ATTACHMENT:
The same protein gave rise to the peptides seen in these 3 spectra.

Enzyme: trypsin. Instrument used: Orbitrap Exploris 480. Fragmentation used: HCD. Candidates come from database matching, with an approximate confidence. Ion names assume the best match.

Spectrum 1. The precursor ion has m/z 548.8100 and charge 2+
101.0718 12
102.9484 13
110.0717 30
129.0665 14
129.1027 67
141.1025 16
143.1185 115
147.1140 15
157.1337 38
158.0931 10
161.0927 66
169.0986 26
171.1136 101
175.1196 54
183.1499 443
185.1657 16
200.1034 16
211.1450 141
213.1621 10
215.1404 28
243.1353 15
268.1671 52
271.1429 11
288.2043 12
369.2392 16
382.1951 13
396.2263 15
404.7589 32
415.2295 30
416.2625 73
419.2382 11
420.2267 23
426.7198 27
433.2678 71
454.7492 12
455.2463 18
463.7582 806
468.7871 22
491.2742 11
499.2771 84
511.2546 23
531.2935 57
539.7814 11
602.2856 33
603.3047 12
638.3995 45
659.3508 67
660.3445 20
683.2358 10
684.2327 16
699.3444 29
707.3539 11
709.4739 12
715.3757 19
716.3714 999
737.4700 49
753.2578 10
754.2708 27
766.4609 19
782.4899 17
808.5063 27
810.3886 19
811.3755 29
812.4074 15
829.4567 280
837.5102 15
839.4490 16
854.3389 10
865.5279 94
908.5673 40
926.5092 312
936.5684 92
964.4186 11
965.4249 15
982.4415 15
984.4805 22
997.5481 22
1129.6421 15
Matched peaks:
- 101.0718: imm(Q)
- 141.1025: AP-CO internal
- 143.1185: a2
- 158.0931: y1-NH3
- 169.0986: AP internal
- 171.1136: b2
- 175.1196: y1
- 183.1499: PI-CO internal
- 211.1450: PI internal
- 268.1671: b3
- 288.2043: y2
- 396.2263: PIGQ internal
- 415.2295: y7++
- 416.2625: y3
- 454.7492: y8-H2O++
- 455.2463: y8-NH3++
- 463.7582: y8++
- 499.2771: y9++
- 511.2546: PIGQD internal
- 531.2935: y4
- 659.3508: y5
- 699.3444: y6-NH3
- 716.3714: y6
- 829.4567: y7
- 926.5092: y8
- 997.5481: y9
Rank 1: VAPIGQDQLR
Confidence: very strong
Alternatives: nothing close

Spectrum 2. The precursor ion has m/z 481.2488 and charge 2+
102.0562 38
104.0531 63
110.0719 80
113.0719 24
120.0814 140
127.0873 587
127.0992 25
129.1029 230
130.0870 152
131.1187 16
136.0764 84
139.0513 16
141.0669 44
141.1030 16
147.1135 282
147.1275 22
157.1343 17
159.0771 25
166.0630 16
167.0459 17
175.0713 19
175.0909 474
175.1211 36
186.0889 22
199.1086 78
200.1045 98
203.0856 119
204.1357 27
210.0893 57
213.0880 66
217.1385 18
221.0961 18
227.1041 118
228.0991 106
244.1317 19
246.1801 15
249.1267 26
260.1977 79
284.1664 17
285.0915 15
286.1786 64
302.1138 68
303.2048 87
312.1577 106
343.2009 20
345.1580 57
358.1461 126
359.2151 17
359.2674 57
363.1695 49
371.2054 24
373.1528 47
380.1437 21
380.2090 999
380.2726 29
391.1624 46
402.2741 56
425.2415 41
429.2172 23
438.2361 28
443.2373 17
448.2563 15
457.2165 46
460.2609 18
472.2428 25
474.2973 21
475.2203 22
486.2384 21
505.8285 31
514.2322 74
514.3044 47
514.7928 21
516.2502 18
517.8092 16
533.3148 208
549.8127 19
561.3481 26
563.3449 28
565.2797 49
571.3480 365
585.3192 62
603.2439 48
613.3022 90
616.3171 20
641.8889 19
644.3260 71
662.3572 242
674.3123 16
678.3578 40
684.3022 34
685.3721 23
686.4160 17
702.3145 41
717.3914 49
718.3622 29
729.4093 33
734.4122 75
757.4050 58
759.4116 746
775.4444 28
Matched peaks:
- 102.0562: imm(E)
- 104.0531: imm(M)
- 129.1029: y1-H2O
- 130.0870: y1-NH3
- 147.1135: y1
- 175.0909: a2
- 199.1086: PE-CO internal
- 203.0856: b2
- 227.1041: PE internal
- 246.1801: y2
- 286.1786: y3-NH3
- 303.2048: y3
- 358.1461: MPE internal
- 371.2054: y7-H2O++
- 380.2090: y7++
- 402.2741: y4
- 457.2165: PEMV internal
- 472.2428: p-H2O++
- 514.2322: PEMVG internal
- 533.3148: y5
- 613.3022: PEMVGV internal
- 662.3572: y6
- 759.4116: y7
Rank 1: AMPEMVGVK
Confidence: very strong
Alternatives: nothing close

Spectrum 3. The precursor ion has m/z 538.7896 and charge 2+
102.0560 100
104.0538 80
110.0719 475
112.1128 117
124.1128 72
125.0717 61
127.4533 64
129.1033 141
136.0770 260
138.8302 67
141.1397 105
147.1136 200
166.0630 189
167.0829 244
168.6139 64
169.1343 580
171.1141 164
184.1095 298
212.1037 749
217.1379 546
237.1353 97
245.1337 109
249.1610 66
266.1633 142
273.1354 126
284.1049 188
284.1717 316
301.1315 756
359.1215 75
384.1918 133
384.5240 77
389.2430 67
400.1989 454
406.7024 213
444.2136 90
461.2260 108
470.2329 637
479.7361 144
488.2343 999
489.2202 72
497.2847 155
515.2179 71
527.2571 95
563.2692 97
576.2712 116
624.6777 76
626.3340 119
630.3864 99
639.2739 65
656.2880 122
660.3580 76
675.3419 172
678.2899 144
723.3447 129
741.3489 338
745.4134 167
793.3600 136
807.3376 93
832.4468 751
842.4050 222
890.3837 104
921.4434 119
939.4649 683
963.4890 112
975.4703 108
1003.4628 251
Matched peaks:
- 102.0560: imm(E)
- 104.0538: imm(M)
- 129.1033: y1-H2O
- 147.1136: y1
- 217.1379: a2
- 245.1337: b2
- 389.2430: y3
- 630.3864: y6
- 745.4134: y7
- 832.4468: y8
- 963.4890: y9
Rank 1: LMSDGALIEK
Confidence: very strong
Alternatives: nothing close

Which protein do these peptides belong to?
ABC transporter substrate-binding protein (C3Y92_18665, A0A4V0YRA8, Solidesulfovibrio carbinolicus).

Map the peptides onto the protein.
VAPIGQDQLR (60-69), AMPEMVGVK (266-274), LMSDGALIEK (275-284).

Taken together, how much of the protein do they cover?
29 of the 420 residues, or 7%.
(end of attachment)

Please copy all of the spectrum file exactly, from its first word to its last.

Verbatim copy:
The same protein gave rise to the peptides seen in these 3 spectra.

Enzyme: trypsin. Instrument used: Orbitrap Exploris 480. Fragmentation used: HCD. Candidates come from database matching, with an approximate confidence. Ion names assume the best match.

Spectrum 1. The precursor ion has m/z 548.8100 and charge 2+
101.0718 12
102.9484 13
110.0717 30
129.0665 14
129.1027 67
141.1025 16
143.1185 115
147.1140 15
157.1337 38
158.0931 10
161.0927 66
169.0986 26
171.1136 101
175.1196 54
183.1499 443
185.1657 16
200.1034 16
211.1450 141
213.1621 10
215.1404 28
243.1353 15
268.1671 52
271.1429 11
288.2043 12
369.2392 16
382.1951 13
396.2263 15
404.7589 32
415.2295 30
416.2625 73
419.2382 11
420.2267 23
426.7198 27
433.2678 71
454.7492 12
455.2463 18
463.7582 806
468.7871 22
491.2742 11
499.2771 84
511.2546 23
531.2935 57
539.7814 11
602.2856 33
603.3047 12
638.3995 45
659.3508 67
660.3445 20
683.2358 10
684.2327 16
699.3444 29
707.3539 11
709.4739 12
715.3757 19
716.3714 999
737.4700 49
753.2578 10
754.2708 27
766.4609 19
782.4899 17
808.5063 27
810.3886 19
811.3755 29
812.4074 15
829.4567 280
837.5102 15
839.4490 16
854.3389 10
865.5279 94
908.5673 40
926.5092 312
936.5684 92
964.4186 11
965.4249 15
982.4415 15
984.4805 22
997.5481 22
1129.6421 15
Matched peaks:
- 101.0718: imm(Q)
- 141.1025: AP-CO internal
- 143.1185: a2
- 158.0931: y1-NH3
- 169.0986: AP internal
- 171.1136: b2
- 175.1196: y1
- 183.1499: PI-CO internal
- 211.1450: PI internal
- 268.1671: b3
- 288.2043: y2
- 396.2263: PIGQ internal
- 415.2295: y7++
- 416.2625: y3
- 454.7492: y8-H2O++
- 455.2463: y8-NH3++
- 463.7582: y8++
- 499.2771: y9++
- 511.2546: PIGQD internal
- 531.2935: y4
- 659.3508: y5
- 699.3444: y6-NH3
- 716.3714: y6
- 829.4567: y7
- 926.5092: y8
- 997.5481: y9
Rank 1: VAPIGQDQLR
Confidence: very strong
Alternatives: nothing close

Spectrum 2. The precursor ion has m/z 481.2488 and charge 2+
102.0562 38
104.0531 63
110.0719 80
113.0719 24
120.0814 140
127.0873 587
127.0992 25
129.1029 230
130.0870 152
131.1187 16
136.0764 84
139.0513 16
141.0669 44
141.1030 16
147.1135 282
147.1275 22
157.1343 17
159.0771 25
166.0630 16
167.0459 17
175.0713 19
175.0909 474
175.1211 36
186.0889 22
199.1086 78
200.1045 98
203.0856 119
204.1357 27
210.0893 57
213.0880 66
217.1385 18
221.0961 18
227.1041 118
228.0991 106
244.1317 19
246.1801 15
249.1267 26
260.1977 79
284.1664 17
285.0915 15
286.1786 64
302.1138 68
303.2048 87
312.1577 106
343.2009 20
345.1580 57
358.1461 126
359.2151 17
359.2674 57
363.1695 49
371.2054 24
373.1528 47
380.1437 21
380.2090 999
380.2726 29
391.1624 46
402.2741 56
425.2415 41
429.2172 23
438.2361 28
443.2373 17
448.2563 15
457.2165 46
460.2609 18
472.2428 25
474.2973 21
475.2203 22
486.2384 21
505.8285 31
514.2322 74
514.3044 47
514.7928 21
516.2502 18
517.8092 16
533.3148 208
549.8127 19
561.3481 26
563.3449 28
565.2797 49
571.3480 365
585.3192 62
603.2439 48
613.3022 90
616.3171 20
641.8889 19
644.3260 71
662.3572 242
674.3123 16
678.3578 40
684.3022 34
685.3721 23
686.4160 17
702.3145 41
717.3914 49
718.3622 29
729.4093 33
734.4122 75
757.4050 58
759.4116 746
775.4444 28
Matched peaks:
- 102.0562: imm(E)
- 104.0531: imm(M)
- 129.1029: y1-H2O
- 130.0870: y1-NH3
- 147.1135: y1
- 175.0909: a2
- 199.1086: PE-CO internal
- 203.0856: b2
- 227.1041: PE internal
- 246.1801: y2
- 286.1786: y3-NH3
- 303.2048: y3
- 358.1461: MPE internal
- 371.2054: y7-H2O++
- 380.2090: y7++
- 402.2741: y4
- 457.2165: PEMV internal
- 472.2428: p-H2O++
- 514.2322: PEMVG internal
- 533.3148: y5
- 613.3022: PEMVGV internal
- 662.3572: y6
- 759.4116: y7
Rank 1: AMPEMVGVK
Confidence: very strong
Alternatives: nothing close

Spectrum 3. The precursor ion has m/z 538.7896 and charge 2+
102.0560 100
104.0538 80
110.0719 475
112.1128 117
124.1128 72
125.0717 61
127.4533 64
129.1033 141
136.0770 260
138.8302 67
141.1397 105
147.1136 200
166.0630 189
167.0829 244
168.6139 64
169.1343 580
171.1141 164
184.1095 298
212.1037 749
217.1379 546
237.1353 97
245.1337 109
249.1610 66
266.1633 142
273.1354 126
284.1049 188
284.1717 316
301.1315 756
359.1215 75
384.1918 133
384.5240 77
389.2430 67
400.1989 454
406.7024 213
444.2136 90
461.2260 108
470.2329 637
479.7361 144
488.2343 999
489.2202 72
497.2847 155
515.2179 71
527.2571 95
563.2692 97
576.2712 116
624.6777 76
626.3340 119
630.3864 99
639.2739 65
656.2880 122
660.3580 76
675.3419 172
678.2899 144
723.3447 129
741.3489 338
745.4134 167
793.3600 136
807.3376 93
832.4468 751
842.4050 222
890.3837 104
921.4434 119
939.4649 683
963.4890 112
975.4703 108
1003.4628 251
Matched peaks:
- 102.0560: imm(E)
- 104.0538: imm(M)
- 129.1033: y1-H2O
- 147.1136: y1
- 217.1379: a2
- 245.1337: b2
- 389.2430: y3
- 630.3864: y6
- 745.4134: y7
- 832.4468: y8
- 963.4890: y9
Rank 1: LMSDGALIEK
Confidence: very strong
Alternatives: nothing close

Which protein do these peptides belong to?
ABC transporter substrate-binding protein (C3Y92_18665, A0A4V0YRA8, Solidesulfovibrio carbinolicus).

Map the peptides onto the protein.
VAPIGQDQLR (60-69), AMPEMVGVK (266-274), LMSDGALIEK (275-284).

Taken together, how much of the protein do they cover?
29 of the 420 residues, or 7%.